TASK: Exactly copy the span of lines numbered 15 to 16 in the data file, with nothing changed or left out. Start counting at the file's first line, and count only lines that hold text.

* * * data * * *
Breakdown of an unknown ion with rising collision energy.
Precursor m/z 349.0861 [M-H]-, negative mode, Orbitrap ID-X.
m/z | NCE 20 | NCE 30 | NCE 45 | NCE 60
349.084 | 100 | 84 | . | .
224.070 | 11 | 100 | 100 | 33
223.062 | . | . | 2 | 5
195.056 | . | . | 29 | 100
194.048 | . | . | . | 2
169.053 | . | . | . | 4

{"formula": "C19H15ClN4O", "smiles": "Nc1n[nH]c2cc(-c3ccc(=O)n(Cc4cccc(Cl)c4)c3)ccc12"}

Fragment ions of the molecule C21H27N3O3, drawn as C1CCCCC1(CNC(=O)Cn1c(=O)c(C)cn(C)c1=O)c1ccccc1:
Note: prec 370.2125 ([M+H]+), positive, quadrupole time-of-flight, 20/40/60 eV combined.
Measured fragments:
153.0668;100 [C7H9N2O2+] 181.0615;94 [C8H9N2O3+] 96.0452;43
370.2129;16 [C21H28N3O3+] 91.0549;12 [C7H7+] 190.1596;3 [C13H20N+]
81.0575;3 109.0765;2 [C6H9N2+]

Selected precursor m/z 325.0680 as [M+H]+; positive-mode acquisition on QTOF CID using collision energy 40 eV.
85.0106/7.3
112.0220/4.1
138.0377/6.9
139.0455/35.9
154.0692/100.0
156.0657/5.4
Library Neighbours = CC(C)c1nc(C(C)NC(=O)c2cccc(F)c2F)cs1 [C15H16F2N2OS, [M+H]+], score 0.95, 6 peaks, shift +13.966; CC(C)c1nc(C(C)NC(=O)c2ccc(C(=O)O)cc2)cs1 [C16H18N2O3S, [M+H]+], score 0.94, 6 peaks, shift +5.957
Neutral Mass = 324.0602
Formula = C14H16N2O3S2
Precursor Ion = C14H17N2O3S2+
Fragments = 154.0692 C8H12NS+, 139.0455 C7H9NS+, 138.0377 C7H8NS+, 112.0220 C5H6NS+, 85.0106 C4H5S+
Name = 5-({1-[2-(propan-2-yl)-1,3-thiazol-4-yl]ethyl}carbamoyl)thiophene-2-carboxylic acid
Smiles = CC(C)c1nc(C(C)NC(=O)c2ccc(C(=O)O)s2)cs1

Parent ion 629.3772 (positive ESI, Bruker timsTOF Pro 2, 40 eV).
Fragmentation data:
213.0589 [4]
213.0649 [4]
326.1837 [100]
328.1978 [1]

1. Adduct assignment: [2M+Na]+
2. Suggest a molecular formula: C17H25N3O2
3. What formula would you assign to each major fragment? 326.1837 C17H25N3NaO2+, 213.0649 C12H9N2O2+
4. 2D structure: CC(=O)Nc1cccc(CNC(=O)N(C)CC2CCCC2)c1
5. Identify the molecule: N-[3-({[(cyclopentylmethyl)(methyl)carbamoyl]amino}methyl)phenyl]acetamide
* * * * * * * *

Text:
370.2129;16 [C21H28N3O3+] 91.0549;12 [C7H7+] 190.1596;3 [C13H20N+]
81.0575;3 109.0765;2 [C6H9N2+]